As with traditional system projects, it is recommended to start with the development of a system diagram, indicating the placement and type of sockets, light points, switches, electrical panel, and any other component to be included (telephone, data, TV, etc.). The diagram will be essential both to present the necessary authorizations to the competent authorities and as a document to be used on-site for its implementation.

In the case of visible systems, the creation of a 3D model that helps to visualize the final result can also be useful. In practice, starting from the 3D architectural model, with a BIM software for MEP systems modeling, you can directly insert channels, sockets, lights, etc. in 3D and establish their exact positioning. You can create renders and realistic views of the project complete with systems and be sure that the result will be appreciated by the client. Automatically, you will also get the plans and diagrams of the system with the corresponding legend.

Once the external system is installed, it will be increasingly easier to make any modifications or additions to expand an existing system, creating an additional one and bringing it up to code.

Currently, there are many alternatives on the market: many manufacturers catalog one or more systems of this type, allowing the realization of a visible electrical system that makes aesthetics its strength.

Let’s discover the main alternatives for a visible electrical system.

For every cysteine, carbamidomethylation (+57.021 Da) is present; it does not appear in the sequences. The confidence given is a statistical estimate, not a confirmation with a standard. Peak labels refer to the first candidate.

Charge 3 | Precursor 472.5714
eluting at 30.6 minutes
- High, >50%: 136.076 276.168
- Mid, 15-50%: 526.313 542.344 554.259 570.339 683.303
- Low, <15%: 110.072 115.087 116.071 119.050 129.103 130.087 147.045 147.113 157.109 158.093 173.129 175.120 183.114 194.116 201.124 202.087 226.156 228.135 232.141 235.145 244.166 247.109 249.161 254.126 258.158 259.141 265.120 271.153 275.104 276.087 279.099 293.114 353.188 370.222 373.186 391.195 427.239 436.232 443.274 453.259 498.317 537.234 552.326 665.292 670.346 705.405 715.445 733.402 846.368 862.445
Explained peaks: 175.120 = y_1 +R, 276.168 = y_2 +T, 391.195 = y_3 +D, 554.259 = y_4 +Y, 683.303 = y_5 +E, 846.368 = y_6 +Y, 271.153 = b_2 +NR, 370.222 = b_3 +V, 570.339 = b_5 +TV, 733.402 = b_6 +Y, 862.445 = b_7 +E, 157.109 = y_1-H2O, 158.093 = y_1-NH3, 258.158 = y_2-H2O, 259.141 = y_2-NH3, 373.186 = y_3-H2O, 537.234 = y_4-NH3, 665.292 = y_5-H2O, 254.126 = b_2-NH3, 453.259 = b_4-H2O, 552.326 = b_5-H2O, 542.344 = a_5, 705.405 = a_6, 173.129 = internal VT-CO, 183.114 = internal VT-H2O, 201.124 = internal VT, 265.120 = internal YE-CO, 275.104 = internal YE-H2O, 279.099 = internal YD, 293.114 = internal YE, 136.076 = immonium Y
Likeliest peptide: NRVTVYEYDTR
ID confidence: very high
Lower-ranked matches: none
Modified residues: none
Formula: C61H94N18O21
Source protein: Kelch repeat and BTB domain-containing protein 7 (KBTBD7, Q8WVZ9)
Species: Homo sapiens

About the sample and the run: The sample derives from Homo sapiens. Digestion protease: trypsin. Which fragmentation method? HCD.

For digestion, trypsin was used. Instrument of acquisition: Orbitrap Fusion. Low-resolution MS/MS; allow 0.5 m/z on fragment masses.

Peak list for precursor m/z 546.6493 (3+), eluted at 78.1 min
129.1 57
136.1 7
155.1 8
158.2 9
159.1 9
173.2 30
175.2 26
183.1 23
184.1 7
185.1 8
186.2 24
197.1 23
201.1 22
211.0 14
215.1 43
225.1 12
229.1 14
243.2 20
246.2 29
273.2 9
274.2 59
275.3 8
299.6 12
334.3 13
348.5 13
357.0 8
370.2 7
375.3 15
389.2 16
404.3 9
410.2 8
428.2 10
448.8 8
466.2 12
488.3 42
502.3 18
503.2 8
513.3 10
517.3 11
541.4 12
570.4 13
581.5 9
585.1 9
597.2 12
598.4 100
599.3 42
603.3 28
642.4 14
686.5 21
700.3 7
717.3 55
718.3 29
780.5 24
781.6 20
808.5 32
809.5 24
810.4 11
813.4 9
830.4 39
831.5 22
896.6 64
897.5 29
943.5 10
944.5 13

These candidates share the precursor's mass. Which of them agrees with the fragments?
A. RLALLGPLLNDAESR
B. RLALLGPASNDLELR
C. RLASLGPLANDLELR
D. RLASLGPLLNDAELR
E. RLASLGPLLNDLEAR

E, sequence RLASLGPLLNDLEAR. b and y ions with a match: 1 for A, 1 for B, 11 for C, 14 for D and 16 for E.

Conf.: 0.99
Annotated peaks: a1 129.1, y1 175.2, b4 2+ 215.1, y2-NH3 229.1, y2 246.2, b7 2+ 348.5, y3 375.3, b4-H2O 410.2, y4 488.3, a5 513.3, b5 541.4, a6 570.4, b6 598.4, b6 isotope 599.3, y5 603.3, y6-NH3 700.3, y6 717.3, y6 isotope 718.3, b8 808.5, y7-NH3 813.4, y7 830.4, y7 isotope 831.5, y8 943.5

PVC surface pipes

The simplest and most economical way to proceed is to use rigid circular pipes, in PVC, to accommodate the passage of electrical cables. These will be fixed to the wall with special pipe clamps. Junction boxes, sockets, and control points will always be of the external type, strictly visible. This solution doesn’t offer much choice in terms of colors, as external PVC pipes are usually light gray. However, with patience, it’s possible to repaint the channels according to your needs, matching them to the background walls for a camouflage effect or playing with color contrasts to emphasize their presence. The important thing is to pre-study the position of the channels so as not to obtain a disordered and aesthetically unattractive result.

PVC channels

If you want to create a more elegant visible system, you can use classic channels, available on the market in various types and colors.
The only thing to pay attention to is the choice of special pieces for angular, T, etc. fittings.

Skirting board cable ducts

Another alternative solution to the classic concealed system can be the use of skirting board cable ducts. These are architectural elements designed for the passage of electrical cables along a room’s perimeter. They are usually installed near the floor (but it’s possible to choose profiles suitable for creating cable frame moldings to be applied along the ceiling perimeter or at different heights along the walls) and provide a channel in which it’s possible to hide electrical cables so they’re not visible. This not only offers a neater and cleaner appearance to the environment but also helps to reduce the risk of trips or damage to the cables. This solution can be a valid alternative when the aesthetics of the visible system aren’t particularly appreciated but it’s complicated to create a concealed system.